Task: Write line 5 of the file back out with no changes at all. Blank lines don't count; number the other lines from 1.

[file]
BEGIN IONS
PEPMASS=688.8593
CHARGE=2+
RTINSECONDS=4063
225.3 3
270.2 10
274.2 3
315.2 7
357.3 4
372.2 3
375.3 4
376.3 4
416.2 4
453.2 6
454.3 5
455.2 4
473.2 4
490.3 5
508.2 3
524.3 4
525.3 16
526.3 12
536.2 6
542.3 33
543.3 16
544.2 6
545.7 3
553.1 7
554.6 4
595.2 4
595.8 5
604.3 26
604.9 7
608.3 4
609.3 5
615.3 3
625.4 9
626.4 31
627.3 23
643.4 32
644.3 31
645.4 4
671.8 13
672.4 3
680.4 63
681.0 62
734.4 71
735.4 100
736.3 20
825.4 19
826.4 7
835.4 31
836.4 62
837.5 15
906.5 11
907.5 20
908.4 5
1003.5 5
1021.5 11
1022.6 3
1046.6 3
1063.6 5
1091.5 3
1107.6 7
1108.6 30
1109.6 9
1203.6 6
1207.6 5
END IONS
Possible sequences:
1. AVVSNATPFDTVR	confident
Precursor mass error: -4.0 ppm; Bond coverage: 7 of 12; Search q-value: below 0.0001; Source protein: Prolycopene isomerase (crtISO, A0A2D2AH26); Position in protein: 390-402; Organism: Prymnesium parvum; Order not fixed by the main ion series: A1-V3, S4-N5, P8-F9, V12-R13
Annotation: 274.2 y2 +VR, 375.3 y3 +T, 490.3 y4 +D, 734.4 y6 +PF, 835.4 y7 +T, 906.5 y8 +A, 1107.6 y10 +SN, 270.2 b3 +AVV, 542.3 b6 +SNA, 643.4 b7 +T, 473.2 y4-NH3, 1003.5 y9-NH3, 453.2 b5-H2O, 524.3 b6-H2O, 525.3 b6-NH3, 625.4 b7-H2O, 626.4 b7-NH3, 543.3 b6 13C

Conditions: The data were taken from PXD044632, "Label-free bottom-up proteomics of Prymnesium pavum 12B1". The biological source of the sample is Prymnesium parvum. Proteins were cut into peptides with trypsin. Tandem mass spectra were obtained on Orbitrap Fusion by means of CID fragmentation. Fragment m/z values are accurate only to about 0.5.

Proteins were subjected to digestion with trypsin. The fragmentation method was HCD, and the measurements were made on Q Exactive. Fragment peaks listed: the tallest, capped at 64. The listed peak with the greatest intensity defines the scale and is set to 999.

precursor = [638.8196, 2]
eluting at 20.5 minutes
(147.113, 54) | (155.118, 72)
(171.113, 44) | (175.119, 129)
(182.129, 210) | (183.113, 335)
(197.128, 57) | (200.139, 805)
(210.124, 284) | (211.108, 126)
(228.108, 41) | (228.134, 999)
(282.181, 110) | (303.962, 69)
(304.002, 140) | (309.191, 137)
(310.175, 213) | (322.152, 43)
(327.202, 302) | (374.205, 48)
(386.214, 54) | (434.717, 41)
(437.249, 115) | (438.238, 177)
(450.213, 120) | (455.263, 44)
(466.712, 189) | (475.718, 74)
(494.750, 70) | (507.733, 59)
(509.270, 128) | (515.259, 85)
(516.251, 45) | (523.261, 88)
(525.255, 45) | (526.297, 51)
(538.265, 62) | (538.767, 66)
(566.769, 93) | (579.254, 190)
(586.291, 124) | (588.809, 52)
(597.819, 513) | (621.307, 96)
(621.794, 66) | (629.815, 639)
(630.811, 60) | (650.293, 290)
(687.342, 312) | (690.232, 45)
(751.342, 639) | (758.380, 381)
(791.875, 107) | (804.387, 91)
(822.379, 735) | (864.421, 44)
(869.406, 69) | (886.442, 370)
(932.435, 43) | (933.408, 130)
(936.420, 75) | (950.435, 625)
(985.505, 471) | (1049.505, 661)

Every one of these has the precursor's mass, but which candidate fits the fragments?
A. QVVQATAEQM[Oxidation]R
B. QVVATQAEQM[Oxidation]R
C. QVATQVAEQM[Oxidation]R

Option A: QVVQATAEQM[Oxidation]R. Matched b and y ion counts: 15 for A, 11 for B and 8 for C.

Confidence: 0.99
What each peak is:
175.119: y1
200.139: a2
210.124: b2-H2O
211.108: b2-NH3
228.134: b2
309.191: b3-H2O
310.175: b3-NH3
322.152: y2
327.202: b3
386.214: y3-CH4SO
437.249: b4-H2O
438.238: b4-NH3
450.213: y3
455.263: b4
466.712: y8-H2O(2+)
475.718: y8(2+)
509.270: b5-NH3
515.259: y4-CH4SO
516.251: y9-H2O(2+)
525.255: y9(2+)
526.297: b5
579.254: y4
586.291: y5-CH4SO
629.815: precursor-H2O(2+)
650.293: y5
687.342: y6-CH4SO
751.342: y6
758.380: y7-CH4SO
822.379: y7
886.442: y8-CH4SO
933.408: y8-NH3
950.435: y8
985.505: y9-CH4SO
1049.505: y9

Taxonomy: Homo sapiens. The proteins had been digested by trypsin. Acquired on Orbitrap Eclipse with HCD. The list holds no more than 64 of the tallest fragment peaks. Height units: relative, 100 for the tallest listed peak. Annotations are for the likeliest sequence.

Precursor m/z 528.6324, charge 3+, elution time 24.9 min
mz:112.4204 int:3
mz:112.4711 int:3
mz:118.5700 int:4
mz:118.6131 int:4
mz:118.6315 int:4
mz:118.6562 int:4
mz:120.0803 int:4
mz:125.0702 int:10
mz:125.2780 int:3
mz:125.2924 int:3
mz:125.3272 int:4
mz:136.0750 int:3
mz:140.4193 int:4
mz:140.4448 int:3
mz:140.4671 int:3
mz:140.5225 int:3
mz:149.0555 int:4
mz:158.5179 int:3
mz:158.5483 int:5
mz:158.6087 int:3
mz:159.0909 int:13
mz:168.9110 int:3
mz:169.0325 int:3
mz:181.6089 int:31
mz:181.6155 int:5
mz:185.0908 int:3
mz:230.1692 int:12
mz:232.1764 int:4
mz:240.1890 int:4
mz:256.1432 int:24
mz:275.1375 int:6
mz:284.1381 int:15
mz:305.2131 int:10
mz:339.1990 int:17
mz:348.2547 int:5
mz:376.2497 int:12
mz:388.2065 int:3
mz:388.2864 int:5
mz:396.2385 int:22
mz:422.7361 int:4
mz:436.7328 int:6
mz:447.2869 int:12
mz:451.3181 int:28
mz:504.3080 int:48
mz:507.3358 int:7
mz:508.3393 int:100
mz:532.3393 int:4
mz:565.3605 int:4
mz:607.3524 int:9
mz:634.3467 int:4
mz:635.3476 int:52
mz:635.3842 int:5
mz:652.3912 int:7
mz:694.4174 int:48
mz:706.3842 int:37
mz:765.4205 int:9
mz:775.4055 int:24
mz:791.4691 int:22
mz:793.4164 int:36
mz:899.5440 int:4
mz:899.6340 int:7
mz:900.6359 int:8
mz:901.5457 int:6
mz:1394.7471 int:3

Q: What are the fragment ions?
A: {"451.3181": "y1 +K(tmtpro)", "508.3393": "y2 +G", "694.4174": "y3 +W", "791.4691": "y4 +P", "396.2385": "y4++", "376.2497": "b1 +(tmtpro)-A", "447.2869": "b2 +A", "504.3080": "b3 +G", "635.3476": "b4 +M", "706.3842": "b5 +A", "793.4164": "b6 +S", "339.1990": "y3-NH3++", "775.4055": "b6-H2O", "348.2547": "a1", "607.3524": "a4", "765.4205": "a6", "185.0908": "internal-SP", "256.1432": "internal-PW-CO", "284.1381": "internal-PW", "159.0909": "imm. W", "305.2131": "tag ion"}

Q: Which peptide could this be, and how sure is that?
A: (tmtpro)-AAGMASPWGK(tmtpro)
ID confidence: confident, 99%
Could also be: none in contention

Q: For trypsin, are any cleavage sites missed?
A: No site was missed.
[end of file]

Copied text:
225.3 3